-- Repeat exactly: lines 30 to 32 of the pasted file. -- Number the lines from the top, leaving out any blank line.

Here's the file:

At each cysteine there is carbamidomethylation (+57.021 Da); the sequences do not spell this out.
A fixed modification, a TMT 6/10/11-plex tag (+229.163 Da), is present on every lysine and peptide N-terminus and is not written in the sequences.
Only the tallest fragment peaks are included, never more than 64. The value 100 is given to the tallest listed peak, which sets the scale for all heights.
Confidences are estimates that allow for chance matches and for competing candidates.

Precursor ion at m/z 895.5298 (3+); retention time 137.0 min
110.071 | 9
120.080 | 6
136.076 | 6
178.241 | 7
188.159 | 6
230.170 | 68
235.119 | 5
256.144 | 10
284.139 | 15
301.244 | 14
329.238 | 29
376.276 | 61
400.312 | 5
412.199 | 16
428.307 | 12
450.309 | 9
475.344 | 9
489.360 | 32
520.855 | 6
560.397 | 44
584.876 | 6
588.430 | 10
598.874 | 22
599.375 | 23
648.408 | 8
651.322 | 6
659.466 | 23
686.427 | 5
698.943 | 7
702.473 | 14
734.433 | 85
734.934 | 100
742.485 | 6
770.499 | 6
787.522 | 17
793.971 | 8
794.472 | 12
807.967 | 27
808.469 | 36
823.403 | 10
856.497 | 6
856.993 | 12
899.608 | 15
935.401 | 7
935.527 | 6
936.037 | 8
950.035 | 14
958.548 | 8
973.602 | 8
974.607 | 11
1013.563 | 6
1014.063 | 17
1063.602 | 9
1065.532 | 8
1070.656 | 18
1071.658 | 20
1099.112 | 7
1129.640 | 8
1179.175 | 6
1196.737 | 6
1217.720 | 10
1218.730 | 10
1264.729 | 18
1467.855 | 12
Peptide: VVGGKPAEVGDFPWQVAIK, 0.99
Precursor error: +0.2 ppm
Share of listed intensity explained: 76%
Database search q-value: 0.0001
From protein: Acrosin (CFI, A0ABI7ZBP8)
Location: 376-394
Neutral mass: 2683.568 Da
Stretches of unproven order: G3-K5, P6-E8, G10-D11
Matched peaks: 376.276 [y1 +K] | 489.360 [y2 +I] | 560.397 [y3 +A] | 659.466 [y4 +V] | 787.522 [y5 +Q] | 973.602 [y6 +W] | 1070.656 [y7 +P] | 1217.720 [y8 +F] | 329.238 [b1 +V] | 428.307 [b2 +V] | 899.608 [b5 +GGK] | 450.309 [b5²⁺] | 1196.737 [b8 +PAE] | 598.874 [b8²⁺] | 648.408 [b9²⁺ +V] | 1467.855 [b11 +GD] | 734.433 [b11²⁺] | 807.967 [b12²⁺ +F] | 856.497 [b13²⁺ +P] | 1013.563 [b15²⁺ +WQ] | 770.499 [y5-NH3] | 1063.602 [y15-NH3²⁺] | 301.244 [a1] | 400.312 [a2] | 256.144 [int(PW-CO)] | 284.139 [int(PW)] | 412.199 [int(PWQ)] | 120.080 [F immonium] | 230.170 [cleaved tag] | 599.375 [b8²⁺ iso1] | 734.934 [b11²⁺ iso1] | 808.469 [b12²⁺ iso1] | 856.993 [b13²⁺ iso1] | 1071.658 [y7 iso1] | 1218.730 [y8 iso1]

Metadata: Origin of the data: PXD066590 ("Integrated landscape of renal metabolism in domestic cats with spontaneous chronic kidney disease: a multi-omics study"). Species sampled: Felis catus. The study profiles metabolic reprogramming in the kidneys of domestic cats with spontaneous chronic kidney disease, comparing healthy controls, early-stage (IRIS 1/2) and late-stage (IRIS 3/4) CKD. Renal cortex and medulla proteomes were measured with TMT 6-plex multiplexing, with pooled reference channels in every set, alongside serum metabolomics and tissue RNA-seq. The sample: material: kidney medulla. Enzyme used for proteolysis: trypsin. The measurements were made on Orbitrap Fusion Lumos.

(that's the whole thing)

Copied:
648.408 | 8
651.322 | 6
659.466 | 23